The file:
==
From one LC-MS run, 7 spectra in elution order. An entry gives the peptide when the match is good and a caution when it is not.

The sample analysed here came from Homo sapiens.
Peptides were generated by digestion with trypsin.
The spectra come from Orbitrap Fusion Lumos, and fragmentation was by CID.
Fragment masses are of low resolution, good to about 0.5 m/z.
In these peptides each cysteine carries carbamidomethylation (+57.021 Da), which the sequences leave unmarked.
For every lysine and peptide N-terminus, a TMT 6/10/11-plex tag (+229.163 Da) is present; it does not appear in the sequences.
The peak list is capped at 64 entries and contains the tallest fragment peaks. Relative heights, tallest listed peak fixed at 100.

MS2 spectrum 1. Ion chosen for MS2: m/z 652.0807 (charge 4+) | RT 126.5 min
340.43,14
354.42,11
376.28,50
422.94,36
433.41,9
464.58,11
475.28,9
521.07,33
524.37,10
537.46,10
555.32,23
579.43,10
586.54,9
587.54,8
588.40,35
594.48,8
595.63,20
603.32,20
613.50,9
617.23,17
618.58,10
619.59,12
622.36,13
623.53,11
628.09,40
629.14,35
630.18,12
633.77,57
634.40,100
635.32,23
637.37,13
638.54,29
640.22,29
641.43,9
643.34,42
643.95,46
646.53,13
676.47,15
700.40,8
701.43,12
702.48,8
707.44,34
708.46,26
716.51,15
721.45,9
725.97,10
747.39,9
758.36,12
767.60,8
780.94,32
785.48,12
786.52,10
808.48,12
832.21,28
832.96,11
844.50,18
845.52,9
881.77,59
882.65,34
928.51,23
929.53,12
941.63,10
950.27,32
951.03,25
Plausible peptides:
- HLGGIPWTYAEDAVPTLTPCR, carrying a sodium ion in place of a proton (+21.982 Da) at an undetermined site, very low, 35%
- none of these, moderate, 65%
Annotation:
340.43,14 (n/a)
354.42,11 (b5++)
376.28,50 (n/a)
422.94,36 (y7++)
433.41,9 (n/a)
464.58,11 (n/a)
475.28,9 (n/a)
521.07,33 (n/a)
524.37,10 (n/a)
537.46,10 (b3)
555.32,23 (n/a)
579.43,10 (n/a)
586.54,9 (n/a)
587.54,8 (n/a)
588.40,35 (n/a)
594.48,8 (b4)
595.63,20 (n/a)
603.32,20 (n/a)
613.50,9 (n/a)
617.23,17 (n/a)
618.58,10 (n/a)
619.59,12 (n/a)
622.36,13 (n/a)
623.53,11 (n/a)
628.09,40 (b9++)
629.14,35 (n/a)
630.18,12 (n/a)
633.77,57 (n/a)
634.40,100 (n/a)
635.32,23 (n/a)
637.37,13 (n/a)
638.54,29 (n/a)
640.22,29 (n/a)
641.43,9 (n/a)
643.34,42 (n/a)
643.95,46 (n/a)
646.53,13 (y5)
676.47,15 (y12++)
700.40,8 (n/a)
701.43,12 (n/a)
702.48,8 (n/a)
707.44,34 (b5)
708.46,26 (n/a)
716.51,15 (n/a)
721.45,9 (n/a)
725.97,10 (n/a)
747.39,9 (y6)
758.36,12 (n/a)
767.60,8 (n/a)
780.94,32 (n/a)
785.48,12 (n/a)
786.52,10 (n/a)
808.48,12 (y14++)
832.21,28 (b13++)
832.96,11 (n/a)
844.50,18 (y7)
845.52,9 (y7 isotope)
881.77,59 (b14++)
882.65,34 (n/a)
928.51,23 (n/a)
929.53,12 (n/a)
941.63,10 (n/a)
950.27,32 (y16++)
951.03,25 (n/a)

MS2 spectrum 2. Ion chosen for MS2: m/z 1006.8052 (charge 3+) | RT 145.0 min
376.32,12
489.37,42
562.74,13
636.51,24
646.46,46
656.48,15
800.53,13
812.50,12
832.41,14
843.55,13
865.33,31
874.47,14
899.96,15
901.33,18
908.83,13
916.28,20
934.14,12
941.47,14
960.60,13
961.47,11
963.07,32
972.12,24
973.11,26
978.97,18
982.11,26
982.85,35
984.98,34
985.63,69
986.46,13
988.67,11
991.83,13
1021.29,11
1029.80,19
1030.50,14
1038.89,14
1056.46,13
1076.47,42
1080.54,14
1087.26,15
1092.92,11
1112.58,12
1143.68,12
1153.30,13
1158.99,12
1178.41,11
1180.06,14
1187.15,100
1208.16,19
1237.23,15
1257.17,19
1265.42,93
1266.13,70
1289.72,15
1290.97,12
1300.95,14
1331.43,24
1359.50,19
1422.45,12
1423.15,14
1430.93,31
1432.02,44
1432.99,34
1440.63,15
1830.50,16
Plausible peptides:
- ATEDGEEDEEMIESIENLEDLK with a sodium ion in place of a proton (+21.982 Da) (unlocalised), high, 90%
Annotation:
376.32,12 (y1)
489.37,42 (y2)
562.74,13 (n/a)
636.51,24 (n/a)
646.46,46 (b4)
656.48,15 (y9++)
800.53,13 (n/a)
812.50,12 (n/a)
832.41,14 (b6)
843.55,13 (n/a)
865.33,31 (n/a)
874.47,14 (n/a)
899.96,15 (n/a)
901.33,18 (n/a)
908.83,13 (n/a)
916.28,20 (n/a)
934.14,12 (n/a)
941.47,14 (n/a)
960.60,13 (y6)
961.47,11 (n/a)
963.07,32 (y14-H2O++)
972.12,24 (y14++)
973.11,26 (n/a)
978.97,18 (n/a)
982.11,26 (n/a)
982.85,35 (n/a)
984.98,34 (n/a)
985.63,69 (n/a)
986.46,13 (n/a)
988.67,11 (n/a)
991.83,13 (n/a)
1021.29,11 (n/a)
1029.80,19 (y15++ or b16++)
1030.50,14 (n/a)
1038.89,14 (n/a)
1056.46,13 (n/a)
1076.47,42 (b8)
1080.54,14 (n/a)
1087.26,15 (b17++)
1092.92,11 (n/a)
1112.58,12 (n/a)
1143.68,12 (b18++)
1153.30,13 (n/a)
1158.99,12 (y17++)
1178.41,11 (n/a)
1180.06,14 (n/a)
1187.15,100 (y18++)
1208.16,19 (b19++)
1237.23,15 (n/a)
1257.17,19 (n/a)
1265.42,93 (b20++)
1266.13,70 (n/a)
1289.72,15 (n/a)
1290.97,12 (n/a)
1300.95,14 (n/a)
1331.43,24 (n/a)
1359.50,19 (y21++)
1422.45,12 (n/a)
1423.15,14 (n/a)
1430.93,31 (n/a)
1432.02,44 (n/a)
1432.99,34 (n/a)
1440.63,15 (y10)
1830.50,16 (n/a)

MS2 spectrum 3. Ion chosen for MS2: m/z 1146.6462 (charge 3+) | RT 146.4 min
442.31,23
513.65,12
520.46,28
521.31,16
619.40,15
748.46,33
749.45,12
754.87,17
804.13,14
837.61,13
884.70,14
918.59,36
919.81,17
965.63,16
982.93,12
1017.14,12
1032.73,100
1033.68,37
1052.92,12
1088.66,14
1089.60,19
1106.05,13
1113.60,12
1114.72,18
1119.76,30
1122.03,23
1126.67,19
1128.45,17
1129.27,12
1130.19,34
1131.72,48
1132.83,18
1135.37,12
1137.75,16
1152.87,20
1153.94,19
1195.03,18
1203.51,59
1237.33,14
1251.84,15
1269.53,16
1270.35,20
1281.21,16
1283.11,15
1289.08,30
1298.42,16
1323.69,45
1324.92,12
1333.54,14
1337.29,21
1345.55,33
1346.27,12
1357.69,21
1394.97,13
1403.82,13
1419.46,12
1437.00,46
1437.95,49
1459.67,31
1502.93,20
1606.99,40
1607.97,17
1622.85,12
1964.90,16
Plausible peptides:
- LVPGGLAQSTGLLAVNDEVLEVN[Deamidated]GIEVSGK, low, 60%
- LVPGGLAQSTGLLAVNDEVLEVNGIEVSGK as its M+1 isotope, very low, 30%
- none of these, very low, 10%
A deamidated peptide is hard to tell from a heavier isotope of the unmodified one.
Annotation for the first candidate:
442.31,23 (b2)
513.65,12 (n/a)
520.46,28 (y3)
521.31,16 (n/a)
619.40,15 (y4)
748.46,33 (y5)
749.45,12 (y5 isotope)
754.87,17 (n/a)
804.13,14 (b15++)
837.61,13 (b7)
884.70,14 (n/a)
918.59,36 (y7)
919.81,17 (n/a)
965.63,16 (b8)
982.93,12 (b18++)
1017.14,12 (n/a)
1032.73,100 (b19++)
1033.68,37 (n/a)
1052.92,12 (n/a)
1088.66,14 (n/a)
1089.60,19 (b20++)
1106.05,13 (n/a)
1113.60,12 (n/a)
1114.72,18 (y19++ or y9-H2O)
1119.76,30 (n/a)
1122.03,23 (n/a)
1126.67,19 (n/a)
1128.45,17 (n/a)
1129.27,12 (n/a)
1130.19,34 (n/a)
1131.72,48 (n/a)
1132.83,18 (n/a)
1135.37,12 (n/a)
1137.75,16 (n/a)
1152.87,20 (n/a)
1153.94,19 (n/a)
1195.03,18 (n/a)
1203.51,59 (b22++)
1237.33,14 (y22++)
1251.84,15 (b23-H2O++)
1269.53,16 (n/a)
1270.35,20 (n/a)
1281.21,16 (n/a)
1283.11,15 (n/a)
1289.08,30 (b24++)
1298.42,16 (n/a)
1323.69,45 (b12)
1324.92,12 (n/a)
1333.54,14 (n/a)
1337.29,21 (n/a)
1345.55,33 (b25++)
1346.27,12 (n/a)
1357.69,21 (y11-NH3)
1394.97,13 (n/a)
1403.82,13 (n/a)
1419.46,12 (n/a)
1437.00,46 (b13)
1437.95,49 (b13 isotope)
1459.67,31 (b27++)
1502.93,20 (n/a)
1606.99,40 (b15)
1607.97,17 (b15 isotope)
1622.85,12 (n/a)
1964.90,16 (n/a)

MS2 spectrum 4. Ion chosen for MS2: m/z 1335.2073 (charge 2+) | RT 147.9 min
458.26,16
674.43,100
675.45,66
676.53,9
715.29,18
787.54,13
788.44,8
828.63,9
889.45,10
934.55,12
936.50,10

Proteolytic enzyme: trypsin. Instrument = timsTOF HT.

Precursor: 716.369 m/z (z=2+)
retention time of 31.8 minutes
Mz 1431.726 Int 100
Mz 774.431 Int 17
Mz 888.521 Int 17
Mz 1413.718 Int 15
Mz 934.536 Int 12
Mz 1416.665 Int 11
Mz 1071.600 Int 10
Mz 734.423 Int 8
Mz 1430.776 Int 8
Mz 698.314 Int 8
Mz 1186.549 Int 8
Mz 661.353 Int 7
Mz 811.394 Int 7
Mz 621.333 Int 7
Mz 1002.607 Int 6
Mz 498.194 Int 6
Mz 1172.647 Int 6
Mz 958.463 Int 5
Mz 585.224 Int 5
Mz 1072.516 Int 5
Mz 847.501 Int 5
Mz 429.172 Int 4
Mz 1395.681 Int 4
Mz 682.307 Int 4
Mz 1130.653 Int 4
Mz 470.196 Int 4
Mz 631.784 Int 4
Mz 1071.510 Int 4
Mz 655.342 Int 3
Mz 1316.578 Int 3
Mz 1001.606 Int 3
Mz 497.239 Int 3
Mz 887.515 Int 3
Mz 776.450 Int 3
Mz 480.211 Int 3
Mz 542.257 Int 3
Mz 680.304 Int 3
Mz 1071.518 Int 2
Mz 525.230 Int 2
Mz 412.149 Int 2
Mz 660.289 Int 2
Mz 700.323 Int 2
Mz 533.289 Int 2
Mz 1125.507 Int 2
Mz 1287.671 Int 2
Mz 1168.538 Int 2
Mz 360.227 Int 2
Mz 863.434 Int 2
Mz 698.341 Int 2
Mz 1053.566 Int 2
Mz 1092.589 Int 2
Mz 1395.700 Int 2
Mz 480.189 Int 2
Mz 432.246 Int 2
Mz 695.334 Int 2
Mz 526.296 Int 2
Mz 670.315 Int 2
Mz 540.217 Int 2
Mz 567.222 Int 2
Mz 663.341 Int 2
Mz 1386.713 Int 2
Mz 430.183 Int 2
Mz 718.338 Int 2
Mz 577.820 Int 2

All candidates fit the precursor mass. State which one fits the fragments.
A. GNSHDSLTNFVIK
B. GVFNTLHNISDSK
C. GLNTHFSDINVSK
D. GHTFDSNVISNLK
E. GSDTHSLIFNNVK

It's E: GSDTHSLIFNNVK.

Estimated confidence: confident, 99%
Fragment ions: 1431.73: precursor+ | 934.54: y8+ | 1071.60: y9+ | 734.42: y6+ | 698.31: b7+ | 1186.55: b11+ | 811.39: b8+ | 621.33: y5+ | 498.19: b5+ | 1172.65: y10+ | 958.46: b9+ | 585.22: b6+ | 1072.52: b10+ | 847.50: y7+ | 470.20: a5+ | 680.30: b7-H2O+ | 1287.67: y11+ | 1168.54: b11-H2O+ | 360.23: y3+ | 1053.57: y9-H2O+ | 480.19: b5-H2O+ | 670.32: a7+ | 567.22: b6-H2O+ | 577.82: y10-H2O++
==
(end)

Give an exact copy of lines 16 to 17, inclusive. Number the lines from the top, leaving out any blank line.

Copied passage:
475.28,9
521.07,33